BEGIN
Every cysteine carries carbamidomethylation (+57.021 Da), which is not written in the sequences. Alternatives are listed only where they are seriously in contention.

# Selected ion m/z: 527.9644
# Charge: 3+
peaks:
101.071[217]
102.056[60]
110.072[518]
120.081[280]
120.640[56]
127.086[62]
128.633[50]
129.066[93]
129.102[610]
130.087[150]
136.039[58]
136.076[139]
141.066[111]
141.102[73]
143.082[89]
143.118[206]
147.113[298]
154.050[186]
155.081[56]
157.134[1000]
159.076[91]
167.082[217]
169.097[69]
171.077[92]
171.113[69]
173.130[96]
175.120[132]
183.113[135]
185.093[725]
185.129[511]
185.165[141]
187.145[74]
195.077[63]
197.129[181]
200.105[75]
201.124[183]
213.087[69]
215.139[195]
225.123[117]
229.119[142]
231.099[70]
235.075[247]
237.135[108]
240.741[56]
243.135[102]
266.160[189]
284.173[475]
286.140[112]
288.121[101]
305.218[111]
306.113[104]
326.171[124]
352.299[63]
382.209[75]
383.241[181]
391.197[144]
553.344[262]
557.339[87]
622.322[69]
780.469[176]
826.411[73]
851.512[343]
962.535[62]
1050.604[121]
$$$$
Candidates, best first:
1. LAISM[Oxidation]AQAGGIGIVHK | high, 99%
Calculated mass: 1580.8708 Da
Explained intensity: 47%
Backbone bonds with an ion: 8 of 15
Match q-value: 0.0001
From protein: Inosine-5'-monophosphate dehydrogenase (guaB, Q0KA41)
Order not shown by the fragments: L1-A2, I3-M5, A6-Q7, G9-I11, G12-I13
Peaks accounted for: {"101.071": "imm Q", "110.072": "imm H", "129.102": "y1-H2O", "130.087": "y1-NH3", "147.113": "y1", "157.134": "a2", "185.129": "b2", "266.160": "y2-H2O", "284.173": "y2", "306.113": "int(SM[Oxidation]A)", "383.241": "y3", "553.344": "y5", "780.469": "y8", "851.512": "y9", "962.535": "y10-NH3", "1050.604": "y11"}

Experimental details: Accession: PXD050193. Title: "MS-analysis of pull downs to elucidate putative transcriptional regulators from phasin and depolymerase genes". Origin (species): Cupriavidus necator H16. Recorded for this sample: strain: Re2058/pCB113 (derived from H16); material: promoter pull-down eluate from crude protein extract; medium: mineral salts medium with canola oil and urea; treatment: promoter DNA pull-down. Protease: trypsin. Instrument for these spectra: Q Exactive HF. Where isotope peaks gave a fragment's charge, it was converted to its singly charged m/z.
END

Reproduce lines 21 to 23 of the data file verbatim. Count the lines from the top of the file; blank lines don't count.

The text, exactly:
147.113[298]
154.050[186]
155.081[56]